An individual by election is almost as bad as the hereditary system,
except that there is always a better chance of not having an idiot. But
he will never be any thing more than a chief of a party, and none but
those of that party will have access to him. He will have no person
to consult with of a standing equal with himself, and consequently be
deprived of the advantages arising from equal discussion.

Those whom he admits in consultation will be ministers of his own
appointment, who, if they displease by their advice, must expect to
be dismissed. The authority also is too great, and the business too
complicated, to be intrusted to the ambition or the judgment of an
individual; and besides these cases, the sudden change of measures
that might follow by the going out of an individual Executive, and the
election of a new one, would hold the affairs of a nation in a state of
perpetual uncertainty. We come then to the case of a plural Executive.

It must be sufficiently plural, to give opportunity to discuss all the
various subjects that in the course of national business may come before
it; and yet not so numerous as to endanger the necessary secrecy that
certain cases, such as those of war, require.

Establishing, then, plurality as a principle, the only question is, What
shall be the number of that plurality?

Three are too few either for the variety or the quantity of business.
The Constitution has adopted five; and experience has shewn, from the
commencement of the Constitution to the time of the election of the new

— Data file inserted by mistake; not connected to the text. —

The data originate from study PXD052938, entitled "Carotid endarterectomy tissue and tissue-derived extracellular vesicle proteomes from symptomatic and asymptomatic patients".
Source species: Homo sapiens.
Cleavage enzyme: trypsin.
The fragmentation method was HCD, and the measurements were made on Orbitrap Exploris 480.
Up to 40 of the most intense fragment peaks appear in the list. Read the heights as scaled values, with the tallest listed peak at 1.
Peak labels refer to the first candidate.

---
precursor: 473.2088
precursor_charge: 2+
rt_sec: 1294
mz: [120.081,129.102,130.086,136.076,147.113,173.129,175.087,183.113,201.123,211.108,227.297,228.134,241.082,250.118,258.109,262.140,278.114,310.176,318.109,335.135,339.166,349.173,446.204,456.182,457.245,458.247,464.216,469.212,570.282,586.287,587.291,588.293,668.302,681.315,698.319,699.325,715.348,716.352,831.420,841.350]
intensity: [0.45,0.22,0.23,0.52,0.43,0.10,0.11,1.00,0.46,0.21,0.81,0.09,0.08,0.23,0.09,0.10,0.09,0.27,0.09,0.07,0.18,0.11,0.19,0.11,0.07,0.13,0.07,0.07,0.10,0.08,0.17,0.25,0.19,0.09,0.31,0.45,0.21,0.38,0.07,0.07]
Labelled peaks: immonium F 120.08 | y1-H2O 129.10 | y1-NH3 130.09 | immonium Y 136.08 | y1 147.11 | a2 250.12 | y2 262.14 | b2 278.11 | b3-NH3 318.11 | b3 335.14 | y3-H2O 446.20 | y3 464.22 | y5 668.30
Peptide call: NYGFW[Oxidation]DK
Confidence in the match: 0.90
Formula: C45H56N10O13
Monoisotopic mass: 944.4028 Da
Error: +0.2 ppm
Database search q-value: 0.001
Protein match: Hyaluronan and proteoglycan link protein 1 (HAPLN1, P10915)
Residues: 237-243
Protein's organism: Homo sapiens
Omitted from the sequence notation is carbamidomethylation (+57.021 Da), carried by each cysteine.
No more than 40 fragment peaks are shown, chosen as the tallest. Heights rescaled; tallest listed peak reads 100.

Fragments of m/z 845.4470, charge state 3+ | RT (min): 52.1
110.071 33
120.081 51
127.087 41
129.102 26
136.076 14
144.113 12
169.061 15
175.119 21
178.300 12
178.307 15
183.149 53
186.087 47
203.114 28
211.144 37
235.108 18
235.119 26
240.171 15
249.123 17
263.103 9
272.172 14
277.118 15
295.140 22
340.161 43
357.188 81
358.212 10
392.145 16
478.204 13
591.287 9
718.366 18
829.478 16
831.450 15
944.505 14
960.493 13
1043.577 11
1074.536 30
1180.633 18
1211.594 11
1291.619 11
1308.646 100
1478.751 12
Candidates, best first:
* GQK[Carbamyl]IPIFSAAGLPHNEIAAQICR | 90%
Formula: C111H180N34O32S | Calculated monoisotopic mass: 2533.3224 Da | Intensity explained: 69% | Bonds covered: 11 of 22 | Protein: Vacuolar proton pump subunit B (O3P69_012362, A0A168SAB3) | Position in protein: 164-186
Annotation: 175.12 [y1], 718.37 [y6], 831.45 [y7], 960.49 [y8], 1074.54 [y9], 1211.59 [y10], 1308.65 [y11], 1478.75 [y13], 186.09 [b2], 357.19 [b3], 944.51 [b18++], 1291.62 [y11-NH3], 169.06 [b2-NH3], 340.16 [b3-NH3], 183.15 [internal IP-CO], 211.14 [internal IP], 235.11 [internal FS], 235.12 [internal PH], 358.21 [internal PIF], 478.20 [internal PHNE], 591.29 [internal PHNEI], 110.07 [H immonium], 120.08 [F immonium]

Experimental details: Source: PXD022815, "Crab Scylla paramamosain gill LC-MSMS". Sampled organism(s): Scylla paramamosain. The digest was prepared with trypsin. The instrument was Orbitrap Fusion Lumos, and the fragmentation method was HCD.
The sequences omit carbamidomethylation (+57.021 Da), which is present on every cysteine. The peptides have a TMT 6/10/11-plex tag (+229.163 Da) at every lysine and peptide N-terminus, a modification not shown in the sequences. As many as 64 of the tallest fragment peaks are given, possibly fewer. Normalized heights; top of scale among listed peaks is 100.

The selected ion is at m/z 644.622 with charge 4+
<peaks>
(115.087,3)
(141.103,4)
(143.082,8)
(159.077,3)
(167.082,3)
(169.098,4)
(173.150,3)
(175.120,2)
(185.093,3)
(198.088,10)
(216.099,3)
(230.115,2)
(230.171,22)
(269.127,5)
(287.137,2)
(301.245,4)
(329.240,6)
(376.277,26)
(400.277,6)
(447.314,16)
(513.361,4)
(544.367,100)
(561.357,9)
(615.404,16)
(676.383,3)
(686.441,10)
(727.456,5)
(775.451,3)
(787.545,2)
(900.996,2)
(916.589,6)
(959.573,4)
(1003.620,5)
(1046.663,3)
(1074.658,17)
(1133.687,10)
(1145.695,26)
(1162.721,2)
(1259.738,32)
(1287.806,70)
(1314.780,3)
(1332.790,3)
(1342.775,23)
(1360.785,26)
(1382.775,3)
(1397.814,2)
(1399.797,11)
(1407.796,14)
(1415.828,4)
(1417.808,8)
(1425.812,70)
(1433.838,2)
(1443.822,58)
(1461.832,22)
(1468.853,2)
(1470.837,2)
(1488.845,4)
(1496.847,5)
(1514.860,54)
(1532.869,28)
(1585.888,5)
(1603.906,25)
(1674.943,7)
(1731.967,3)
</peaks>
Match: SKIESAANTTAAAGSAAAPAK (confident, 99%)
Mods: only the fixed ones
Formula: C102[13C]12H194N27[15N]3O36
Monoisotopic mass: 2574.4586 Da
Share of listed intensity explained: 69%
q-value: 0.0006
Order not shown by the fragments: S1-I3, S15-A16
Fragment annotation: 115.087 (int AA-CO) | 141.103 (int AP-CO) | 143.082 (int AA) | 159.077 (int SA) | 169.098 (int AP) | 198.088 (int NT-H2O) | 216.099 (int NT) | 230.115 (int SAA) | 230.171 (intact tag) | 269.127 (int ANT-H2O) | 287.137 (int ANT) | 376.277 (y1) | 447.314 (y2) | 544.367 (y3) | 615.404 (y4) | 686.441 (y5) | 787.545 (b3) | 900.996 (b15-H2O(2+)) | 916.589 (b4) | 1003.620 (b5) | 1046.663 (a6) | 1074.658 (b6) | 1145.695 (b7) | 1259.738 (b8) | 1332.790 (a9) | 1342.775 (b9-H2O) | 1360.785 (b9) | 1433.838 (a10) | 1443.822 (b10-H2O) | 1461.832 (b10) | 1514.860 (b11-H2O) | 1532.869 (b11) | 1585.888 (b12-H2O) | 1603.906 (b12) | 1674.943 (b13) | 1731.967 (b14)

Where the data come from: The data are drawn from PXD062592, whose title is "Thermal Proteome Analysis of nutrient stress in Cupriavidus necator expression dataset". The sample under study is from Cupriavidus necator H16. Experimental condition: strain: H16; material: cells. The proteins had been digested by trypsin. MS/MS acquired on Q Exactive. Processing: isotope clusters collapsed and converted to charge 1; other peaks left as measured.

legislative third, that this number of Directors, when well chosen, is
sufficient for all national executive purposes; and therefore a greater
number would be only an unnecessary expence. That the measures of the
Directory during that period were well concerted is proved by their
success; and their being well concerted shews they were well discussed;
and, therefore, that five is a sufficient number with respect to
discussion; and, on the other hand, the secret, whenever there was
one, (as in the case of the expedition to Ireland,) was well kept, and
therefore the number is not too great to endanger the necessary secrecy.

The reason why the two Councils are numerous is not from the necessity
of their being so, on account of business, but because that every
part of the republic shall find and feel itself in the national
representation.

Next to the general principle of government by representation, the
excellence of the French Constitution consists in providing means to
prevent that abuse of power that might arise by letting it remain too
long in the same hands. This wise precaution pervades every part of the